Book review: Fin & Rye & Fireflies by Harry Cook

(cover image courtesy Black & White Publishing)

It will hardly come as a surprise to anyone that we live in an infamously intolerant world (except of course to the intolerant themselves who simply see themselves as upholding all manner of decency, truth etc etc).

If you are an outlier of any kind to the scarily homogenous cisgender white world that seems to prevail despite the glorious diversity that is increasingly, and welcomingly apparent all around us, you will be sadly well-acquainted with the ability of those entrenched in mainstream orthodoxy where usually societal power unfairly dwells to quash any divergence from accepted norms (again, accepted by the powers-that-be, not those oppressed by them).

Fin Whittle, the protagonist of Harry Cook’s wonderfully weighty gay rom-com Fin & Rye & Fireflies – the title alone feels like a reassuring hug on a cold, rainy day – knows all too well what it is like to live in a world which routinely tells him he is not okay or acceptable.

At the start of the novel, that is the town of Pittford, an archly conservative town which holds an annual “real” Christmas parade where Santa is persona non grata and anything or anyone LGBTQ is seen as an abhorrent abnormality only worthy of condemnation and judgemental gossip, and where Fin’s avowedly religious parents feel comfortably at home.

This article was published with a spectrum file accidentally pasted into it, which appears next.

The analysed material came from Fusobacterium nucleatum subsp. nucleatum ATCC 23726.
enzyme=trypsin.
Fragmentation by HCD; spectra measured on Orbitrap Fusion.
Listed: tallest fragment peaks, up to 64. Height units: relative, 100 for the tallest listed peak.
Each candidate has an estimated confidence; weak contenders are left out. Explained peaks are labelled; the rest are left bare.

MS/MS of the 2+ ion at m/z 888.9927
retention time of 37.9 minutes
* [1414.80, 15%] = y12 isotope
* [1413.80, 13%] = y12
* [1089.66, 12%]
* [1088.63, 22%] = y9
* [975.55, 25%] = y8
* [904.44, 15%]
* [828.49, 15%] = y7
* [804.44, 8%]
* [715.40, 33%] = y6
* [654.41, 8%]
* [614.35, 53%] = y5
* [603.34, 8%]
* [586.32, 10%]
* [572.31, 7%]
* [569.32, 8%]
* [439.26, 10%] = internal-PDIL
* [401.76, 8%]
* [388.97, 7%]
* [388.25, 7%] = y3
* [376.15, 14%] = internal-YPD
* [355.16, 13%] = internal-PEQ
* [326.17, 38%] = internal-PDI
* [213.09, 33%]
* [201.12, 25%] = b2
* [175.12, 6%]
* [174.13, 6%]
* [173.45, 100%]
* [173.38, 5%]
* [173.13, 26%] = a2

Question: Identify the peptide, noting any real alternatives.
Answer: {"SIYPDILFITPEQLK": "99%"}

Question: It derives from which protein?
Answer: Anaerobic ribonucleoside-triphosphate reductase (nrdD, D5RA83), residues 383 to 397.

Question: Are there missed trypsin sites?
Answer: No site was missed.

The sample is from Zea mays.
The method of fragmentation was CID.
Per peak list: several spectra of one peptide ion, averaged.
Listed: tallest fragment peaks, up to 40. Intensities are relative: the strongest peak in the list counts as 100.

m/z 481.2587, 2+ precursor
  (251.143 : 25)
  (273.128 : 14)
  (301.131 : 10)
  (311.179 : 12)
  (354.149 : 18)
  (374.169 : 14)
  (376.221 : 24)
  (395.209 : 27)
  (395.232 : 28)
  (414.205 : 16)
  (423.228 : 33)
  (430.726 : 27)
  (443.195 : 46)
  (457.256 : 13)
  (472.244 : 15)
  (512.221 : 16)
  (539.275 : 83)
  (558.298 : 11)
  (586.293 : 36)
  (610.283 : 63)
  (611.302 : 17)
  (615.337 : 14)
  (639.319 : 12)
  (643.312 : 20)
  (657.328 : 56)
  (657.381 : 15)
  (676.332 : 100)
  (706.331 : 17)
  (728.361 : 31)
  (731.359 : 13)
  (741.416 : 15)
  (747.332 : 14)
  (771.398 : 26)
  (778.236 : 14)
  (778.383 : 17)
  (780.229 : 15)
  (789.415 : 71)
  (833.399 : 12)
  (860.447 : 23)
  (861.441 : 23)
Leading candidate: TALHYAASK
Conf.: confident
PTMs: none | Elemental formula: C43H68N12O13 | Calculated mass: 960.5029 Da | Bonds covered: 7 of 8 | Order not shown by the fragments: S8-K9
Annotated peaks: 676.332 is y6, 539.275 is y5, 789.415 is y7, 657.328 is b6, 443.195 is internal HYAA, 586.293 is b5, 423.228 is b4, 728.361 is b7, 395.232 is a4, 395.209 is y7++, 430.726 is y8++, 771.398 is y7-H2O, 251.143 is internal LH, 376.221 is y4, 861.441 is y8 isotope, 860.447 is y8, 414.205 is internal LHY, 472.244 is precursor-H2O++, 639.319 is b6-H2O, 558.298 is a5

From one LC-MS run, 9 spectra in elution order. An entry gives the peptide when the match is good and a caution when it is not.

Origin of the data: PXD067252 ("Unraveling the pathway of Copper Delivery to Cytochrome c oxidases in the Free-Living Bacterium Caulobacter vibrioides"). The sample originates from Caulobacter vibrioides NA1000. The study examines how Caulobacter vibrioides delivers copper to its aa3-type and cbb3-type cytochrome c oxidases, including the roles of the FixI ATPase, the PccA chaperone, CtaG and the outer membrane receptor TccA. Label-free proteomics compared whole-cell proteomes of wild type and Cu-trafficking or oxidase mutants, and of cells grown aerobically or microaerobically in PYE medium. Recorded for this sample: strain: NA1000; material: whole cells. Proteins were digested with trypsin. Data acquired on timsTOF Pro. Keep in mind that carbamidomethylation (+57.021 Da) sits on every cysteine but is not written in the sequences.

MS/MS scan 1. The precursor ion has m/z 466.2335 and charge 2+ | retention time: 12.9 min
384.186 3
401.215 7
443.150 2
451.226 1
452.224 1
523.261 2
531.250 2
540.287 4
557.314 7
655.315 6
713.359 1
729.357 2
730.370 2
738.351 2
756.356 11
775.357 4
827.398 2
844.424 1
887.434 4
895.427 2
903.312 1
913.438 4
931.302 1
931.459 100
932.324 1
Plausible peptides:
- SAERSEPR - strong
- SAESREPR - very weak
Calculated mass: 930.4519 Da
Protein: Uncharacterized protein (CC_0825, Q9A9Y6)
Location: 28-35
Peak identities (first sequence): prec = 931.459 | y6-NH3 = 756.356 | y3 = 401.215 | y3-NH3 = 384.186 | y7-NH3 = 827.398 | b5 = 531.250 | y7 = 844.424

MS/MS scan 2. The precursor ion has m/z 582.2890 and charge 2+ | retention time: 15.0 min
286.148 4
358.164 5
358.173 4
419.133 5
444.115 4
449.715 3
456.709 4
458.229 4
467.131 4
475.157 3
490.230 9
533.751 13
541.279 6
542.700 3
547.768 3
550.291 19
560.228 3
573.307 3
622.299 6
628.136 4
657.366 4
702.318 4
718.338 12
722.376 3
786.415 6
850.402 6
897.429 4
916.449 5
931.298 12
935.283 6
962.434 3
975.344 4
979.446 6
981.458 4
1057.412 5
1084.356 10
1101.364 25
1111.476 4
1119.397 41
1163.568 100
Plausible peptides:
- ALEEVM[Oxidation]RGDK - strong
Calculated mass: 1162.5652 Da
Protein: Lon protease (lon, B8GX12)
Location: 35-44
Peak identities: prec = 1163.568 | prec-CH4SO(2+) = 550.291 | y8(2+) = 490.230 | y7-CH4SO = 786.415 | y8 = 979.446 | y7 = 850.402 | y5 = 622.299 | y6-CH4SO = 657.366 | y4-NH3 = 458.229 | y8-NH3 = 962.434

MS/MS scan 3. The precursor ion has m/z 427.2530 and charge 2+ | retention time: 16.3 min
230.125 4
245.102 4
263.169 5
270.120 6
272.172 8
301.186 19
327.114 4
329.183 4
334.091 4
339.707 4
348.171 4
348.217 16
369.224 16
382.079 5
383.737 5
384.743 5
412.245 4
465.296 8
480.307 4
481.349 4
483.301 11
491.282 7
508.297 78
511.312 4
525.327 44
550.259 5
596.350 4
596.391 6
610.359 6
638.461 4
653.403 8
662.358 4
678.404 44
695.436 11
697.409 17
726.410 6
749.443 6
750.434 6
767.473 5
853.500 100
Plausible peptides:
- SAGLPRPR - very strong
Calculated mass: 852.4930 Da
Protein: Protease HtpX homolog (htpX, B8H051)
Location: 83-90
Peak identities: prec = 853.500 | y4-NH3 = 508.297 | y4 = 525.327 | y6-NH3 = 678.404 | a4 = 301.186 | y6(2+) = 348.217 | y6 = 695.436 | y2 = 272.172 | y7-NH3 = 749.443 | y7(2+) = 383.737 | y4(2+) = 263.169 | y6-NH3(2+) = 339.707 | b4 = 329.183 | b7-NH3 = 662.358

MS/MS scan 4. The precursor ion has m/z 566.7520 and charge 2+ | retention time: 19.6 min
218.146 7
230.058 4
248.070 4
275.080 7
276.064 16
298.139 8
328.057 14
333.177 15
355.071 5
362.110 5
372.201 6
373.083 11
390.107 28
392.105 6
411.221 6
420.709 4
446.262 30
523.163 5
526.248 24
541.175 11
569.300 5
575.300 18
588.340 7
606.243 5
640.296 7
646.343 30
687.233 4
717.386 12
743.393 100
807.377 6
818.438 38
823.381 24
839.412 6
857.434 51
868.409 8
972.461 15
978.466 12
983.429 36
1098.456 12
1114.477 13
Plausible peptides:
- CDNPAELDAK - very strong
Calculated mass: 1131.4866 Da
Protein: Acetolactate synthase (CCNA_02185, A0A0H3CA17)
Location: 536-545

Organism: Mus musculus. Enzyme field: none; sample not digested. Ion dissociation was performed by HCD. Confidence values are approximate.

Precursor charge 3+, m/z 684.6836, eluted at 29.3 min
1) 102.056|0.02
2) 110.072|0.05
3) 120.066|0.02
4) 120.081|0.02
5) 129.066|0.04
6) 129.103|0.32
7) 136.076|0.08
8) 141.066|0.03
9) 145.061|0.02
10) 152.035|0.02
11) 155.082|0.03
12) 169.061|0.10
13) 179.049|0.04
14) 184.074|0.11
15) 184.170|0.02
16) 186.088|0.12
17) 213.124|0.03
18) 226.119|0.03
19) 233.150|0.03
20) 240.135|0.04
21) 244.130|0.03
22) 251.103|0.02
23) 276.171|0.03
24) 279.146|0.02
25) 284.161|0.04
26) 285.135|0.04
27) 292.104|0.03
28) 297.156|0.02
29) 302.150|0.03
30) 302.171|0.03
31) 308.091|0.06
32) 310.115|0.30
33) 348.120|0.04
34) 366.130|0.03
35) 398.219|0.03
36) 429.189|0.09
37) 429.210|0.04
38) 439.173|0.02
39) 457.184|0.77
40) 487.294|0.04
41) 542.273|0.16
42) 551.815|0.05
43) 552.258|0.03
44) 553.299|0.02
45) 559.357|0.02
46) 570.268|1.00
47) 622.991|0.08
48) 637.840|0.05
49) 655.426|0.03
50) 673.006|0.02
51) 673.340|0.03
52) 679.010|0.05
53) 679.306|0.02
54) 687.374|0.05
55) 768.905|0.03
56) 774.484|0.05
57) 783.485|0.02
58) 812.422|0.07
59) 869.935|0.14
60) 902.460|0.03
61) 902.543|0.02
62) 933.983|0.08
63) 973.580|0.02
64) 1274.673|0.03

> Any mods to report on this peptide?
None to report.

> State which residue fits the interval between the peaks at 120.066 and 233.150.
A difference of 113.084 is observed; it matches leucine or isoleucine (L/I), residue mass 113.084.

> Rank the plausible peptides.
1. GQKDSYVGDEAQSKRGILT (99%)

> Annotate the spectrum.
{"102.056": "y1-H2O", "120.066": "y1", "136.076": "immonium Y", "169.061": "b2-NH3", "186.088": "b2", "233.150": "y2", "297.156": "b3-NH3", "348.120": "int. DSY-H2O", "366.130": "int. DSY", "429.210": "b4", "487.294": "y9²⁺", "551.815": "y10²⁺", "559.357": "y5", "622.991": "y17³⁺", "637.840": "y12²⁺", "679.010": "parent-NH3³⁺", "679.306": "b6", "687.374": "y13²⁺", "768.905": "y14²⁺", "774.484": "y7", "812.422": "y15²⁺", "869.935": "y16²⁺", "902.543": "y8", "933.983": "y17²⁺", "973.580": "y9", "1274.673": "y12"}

As does Fin, as much as a gay sixteen-year-old can in a town that seems him as a grievous oddity can, until he is outed in the cruellest of ways, forcing his parents to flee the embarrassment of not having a “normal” son by moving to the nearby town of Lochport.

“My heart skitters and I feel like a thousand butterflies are dancing in my tummy. Love, Rye and Poppy. Which one wrote it? Rye’s name is first, so him? Now I can’t stop thinking of that ridiculously cute smile and his curly hair. And then the fact that he has a human excuse for a toilet as a boyfriend slaps me across the face.” (P. 45)

At first, Fin is horrified and sad beyond belief.

His world upended, the last place he wants to be is somewhere new, living in a household where his parents seem to hate him, despite his protestations that they love him (not exactly unconditionally as it turns out), and he’s away from his bestie Emily with his globally adventurous and supportive brother Elliott too far away to be of any material good.

Then he meets the hilariously but meaningfully out there pansexual Poppy, with more chutzpah than anyone he’s ever met before, her on-again, off-again girlfriend, June, a trans woman who passionately heads the local Queer-Straight Alliance (QSA), and most importantly, the handsomely sweet Rye who captures Fin’s attention in a way he never thought it would be possible for anyone to do.

Alas, Rye, who, like Poppy and June, have incredibly supportive, loving parents who stand in stark contrast to Fin’s own staunchly conservative nightmares, has a boyfriend, a beefy, rich kid named Eric who ticks a whole lot of boxes, on the surface at least, when it comes to dream boyfriend.

So maybe Lochport, which is a thousand times more liberal than Pittford, with its school wholly in favour of trans rights in a way that would likely cause the people of Fin’s old hometown to keel over in abject horror, isn’t so bad, after all.

Harry Cook (image courtesy Books+ Publishing Australia)